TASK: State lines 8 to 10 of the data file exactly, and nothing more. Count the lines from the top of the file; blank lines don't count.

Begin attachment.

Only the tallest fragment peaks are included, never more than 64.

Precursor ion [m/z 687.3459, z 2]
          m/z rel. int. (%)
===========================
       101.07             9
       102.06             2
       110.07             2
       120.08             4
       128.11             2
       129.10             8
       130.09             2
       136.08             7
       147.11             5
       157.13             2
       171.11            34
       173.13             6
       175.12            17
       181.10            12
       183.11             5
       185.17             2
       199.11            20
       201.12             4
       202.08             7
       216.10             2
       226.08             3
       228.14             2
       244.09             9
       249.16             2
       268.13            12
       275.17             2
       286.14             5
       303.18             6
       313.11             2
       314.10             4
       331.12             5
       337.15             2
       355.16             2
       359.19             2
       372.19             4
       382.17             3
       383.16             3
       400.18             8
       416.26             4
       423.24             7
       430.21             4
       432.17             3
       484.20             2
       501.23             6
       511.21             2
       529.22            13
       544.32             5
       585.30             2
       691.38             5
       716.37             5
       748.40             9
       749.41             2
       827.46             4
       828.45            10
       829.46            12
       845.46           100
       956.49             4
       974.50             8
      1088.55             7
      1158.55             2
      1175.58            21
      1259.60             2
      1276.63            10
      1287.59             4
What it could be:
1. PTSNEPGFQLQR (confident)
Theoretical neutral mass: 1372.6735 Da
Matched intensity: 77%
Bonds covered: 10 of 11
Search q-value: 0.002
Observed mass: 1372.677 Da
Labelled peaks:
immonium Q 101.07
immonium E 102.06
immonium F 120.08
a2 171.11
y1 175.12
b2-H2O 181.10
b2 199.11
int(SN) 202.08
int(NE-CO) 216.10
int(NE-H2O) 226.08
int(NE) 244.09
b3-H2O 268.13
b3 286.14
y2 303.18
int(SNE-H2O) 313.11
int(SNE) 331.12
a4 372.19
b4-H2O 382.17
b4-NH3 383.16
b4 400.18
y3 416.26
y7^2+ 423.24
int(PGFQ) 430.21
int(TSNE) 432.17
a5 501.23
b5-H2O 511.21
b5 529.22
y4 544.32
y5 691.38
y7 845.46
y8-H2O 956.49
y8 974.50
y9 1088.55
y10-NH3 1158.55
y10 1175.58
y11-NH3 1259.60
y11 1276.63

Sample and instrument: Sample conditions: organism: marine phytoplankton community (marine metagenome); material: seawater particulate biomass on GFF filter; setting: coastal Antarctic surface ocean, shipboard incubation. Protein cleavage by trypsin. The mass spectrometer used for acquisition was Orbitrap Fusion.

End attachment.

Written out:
       120.08             4
       128.11             2
       129.10             8